Data visualization has grown to become an integral part of our work lives, be it personal or corporate. Data visualization has got immense possibilities: it can simplify the most complex facts and figures and transform raw data into useful business insights. Microsoft’s data visualization suite, Power BI comes as a handy tool, easing up data operations and making decisions. One of the distinguishing features of Power BI service is its dashboard.
A Power BI dashboard is a single page visualization that can be configured to display key metrics for analytics, insights and more. The dashboard also known as canvas, visualizes only the highlights of a story. The details can be analyzed in the related reports.
Dashboards are a feature unique to Power BI service alone, and not available on Power BI Desktops. Also, you can view and share your dashboards on mobile devices, but not create them on mobile.
A Power PI dashboard is actually a well knit set of tiles, which you can selectively pin to your dashboard. And each report is based on a dataset. You can think of dashboards as a connection to the reports and datasets in the backend. Clicking on one visualization guides you to the report in the backend and you can update the dataset to see changes update automatically to your dashboard.
Dashboards aren’t just about seeing your data in a pretty way, but it is about being interactive and updating tiles as and when the backend data changes.
Dashboards are a wonderful way to monitor any system, be it machine performance or business insights, by keeping only the key metrics in view. The dashboard visualizations are not limited to one data set, but can be based upon multiple data sets and reports. Regardless of whether the data is stored on cloud or on-premises, a dashboard can combine both kinds of data to provide a consolidated view.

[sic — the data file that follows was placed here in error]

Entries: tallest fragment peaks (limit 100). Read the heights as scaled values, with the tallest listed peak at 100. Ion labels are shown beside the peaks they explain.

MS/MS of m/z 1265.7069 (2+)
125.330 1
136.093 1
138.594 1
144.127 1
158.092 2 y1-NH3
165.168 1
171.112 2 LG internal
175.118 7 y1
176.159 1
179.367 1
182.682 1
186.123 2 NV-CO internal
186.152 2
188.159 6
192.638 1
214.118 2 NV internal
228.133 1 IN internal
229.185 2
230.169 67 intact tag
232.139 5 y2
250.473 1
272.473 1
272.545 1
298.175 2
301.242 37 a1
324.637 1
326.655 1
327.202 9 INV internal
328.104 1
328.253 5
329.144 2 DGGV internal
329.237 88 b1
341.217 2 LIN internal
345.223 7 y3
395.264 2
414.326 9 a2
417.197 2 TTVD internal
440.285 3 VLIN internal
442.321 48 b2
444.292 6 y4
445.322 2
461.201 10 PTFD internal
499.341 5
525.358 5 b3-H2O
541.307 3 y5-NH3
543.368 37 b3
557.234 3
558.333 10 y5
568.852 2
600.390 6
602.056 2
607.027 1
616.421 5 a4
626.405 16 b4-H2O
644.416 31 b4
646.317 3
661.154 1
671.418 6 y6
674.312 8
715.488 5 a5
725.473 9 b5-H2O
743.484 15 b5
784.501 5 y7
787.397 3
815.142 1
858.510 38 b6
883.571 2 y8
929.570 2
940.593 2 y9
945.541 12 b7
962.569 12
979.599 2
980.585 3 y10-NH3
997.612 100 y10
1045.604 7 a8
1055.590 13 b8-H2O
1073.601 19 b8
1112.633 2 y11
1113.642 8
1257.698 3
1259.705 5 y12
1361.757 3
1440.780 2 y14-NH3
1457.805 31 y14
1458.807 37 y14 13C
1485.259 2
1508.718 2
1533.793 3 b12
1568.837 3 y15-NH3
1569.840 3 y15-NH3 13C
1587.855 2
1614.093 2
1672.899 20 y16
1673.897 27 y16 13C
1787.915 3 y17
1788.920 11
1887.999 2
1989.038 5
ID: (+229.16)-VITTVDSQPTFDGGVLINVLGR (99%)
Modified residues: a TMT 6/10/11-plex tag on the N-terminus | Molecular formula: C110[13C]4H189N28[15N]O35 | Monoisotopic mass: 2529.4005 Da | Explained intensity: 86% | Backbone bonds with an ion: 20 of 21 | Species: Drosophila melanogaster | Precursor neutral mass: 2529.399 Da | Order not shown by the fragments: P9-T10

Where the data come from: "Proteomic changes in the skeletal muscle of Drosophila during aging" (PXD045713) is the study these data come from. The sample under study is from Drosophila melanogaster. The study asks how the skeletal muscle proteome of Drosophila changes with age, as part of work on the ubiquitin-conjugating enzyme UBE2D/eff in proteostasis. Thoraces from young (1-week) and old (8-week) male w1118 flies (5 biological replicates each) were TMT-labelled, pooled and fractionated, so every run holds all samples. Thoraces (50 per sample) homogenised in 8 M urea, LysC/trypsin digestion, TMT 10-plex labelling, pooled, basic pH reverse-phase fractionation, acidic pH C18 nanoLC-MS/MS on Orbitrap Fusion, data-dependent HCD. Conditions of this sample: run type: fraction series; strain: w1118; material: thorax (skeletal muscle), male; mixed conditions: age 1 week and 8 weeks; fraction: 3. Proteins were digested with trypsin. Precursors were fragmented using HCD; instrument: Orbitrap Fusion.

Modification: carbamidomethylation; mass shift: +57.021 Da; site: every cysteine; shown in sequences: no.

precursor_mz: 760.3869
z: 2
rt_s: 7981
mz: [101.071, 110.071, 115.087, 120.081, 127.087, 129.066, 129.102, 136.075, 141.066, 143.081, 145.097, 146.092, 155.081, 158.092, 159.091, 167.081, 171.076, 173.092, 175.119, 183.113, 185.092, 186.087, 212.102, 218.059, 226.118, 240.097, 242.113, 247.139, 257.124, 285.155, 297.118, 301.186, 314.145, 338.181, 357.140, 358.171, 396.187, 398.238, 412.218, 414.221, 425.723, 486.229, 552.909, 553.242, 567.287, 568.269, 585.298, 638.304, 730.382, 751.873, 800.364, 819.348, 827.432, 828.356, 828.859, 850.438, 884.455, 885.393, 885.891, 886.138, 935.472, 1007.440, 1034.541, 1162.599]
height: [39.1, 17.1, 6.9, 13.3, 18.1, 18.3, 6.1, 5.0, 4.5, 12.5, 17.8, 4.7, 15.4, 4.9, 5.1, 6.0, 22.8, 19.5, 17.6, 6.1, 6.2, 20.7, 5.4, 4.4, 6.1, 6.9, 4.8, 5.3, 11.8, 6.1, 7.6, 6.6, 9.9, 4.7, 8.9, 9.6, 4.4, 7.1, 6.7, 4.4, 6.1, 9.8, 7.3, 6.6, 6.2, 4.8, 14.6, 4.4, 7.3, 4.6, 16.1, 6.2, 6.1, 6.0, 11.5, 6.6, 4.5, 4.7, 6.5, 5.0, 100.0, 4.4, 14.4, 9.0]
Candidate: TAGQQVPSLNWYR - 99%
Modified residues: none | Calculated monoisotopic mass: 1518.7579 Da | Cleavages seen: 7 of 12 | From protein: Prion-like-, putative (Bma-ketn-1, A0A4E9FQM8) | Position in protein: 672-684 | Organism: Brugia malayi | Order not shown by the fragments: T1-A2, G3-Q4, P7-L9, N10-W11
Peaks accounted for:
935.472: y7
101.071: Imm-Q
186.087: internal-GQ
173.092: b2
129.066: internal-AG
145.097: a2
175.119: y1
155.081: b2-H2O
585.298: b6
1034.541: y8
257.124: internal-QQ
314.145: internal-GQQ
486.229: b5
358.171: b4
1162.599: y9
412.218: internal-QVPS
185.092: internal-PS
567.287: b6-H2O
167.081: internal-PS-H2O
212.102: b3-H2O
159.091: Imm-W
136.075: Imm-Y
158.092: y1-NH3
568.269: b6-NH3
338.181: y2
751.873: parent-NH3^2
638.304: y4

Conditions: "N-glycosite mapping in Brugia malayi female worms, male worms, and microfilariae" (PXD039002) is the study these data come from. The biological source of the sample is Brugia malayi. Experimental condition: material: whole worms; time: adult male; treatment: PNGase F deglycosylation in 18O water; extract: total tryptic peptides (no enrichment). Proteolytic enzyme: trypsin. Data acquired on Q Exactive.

Now that we know how data-driven a Power BI Dashboard can be towards gaining business insights along with dashboard basics, let’s dive right in! Here is the ultimate step by step Power BI dashboard building guide.
In the first step of our Power BI dashboard guide, we import a sample Power BI dataset and use it to create our own custom dashboard. Our sample dataset is an Excel Workbook with two sheets. On importing the workbook in Power BI, it adds a dataset along with a report to our workspace. The report is created automatically using the Excel sheets.
The report, by default, opens in Reading view. Each tab on the left of the worksheet should represent a page of the report.
Image Source: https://docs.microsoft.com/en-us/power-bi/service-dashboard-create
Power BI should then open up a new dashboard. It has one tile containing the visualization you just pinned.
Now that you have created your own dashboard, it’s time to customize your charts on the basis of the kind of data you are using to gain insights upon. This is a significant step, and if not considered properly, your data visualization may turn misleading.
The following few strategies might prove helpful:
There are mainly 4 classifications of charts based on their functionality:
The types of charts that prove the best suitable for portraying these classifications of data are:
Once your dashboard is self- sufficient with the right insights and charts, click on the Save button on the toolbar. Since Power BI charts are built over Excel data, they shall keep updating as and when you update your Excel sheet.
You also get the option to Publish your dashboard to the Power BI service for sharing purposes.
Congrats! You just created your first custom dashboard! Keep exploring and customizing your dashboards.